What Gerald Ford said, in a crucial debate with Jimmy Carter, was: "There is no Soviet domination of Eastern Europe, an there never will be under a Ford administration." In a 1989 interview, Jim Lehrer asked "why did you say that?"
There's no question I did not adequately explain what I was thinking. I felt very strongly, and I, of course, do so today, that regardless of the number of Soviet armored divisions in Poland, the Russians would never dominate the Polish spirit. That's what I should have said. I simply left out the fact that at that time in 1976, the Russians had about 10 to 15 divisions in Poland. Well, of course the presence of those divisions indicates a domination physically of the Poles, but despite that military occupation of Poland by the Soviets, it never in any way ever destroyed the strong, nationalistic spirit of the Polish people. And I felt, and of course, I'm pleased now the Poles are going to throw the Russians out And the quicker they do it, the better. And I'm proud of what they're doing, and, of course, I get a little satisfaction that maybe I was right in 1976.By the way, I watched the debate at the time, and I understood what he meant as he said it. I heard how the spinners spun it immediately after the debate and saw how it played in the media and how much it hurt him. If only there had been bloggers back then to push back!
JIM LEHRER: Let's go back at the time you said that. I'm sure you've replayed this in your mind a million times. I don't have to remind you what happened. You gave that answer, and then there was a follow-up, and you repeated it, so my question is did you have any idea that you had said something wrong?
PRESIDENT GERALD FORD: Not at the time. Not at the time, because as you may remember, I included Yugoslavia, and Hungary, I believe, and Poland in the initial answer, and I said the Soviet Union does not dominate these countries. They're autonomous, and of course, it related to an earlier comment I had made about the Helsinki accord, which had established the borderlines of all the Eastern and Western European countries. So at the time, I did not feel that I had made an error. In retrospect, obviously, the inclusion of a sentence or maybe a phrase would have made all the difference in the world.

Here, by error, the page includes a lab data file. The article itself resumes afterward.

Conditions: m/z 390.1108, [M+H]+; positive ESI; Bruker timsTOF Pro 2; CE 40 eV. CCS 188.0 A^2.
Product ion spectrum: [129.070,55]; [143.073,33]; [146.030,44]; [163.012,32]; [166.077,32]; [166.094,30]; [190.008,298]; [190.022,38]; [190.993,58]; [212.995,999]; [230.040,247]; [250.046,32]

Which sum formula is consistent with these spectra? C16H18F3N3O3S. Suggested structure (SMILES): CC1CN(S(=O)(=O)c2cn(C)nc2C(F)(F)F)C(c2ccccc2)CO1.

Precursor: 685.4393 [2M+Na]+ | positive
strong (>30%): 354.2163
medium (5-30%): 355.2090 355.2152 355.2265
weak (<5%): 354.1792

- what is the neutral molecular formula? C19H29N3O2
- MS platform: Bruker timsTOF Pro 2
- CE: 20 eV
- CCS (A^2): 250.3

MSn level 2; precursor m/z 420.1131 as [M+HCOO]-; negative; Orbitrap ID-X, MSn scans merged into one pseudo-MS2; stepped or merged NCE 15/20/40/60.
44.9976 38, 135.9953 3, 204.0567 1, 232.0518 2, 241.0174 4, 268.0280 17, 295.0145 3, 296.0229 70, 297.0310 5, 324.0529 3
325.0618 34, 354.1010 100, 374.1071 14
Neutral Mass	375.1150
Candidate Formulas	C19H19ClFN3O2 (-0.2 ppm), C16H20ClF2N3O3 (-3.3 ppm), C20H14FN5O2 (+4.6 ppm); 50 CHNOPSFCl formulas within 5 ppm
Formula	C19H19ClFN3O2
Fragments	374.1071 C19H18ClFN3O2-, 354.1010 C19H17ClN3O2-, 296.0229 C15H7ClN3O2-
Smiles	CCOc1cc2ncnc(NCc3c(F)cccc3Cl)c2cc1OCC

JIM LEHRER: When did you realize that you had made a mistake, or at least or do you honestly believe you made a mistake, now, sitting here now?
PRESIDENT GERALD FORD: Well, I can see that I made a mistake in not adequately explaining what I had in mind. I have never had any doubts, none whatsoever about the strength of the Policy people to throw the Soviet or the Russian forces out, and to reestablish an independent Poland. I felt after the debate was over that I had overall done well because we had pointed out that Mr. Carter had been calling for significant reductions in military expenditures, which, of course, was not the right policy, and I pointed out his lack o experience in foreign policy military decision making. So when I finished the debate, I felt very comfortable. But the press focused in on that one exchange, and I happen to think that most of the press distorted the facts, and overly emphasized something that was not the most substantive issue in the whole debate.
JIM LEHRER: Do you happen to remember that just as the debate was over, when you first talked to your aides, your family, or whatever, did anybody say to you, Mr. President you made a mistake, you did bad on this one statement.
PRESIDENT GERALD FORD: The first comments by my staff were that we had done very, very well overall. But then when the press, in their own analysis --
JIM LEHRER: Immediately, you mean right after the debate.
PRESIDENT GERALD FORD: The press that were making the post debate analysis focused in on that, and made very adverse comments about my comment. Well, when that press reaction became the dominant one, of course, the whole feeling that I had won this debate overall changed quite dramatically.
JIM LEHRER: How important do you think that was to the outcome of the election?
PRESIDENT GERALD FORD: It was a factor. As you also know, we ended up losing by only a point and a half, or maybe two points. So any one of a number of problem in the campaign could have made the difference. The second debate might have made a difference. The pardon of President Nixon might have made a difference. The timing of certain economic news that came out in October that indicated we were not doing as well in coming out of the recession if the news we got in because through mid-November on the economy had come in mid-October, I think we would have won, because through November, economic news was good. The October news just before the election was not very good. So any one of a number of three or four problems, difficulties could have made a difference. We only had to change 6,500 votes in Ohio out of 4 million, and about 20,000, as I recall, in Hawaii and we would have won the election.
JIM LEHRER: When you lost the election, did you ever fly back some night by yourself thinking if I just had not said that in that debate about Poland and Eastern Europe, it might have come out differently? Did it haunt you?
PRESIDENT GERALD FORD: Not at all, Jim. I have always had the attitude, what's gone past you have to forget, and you have to look down the road and build for the future. Of course, Betty and I hated to lose. We did our best. But once the verdict was there by the voters we had no remorse. We didn't sit around and moan and groan. We had a new life to lead, and we started planning whatever our future would be.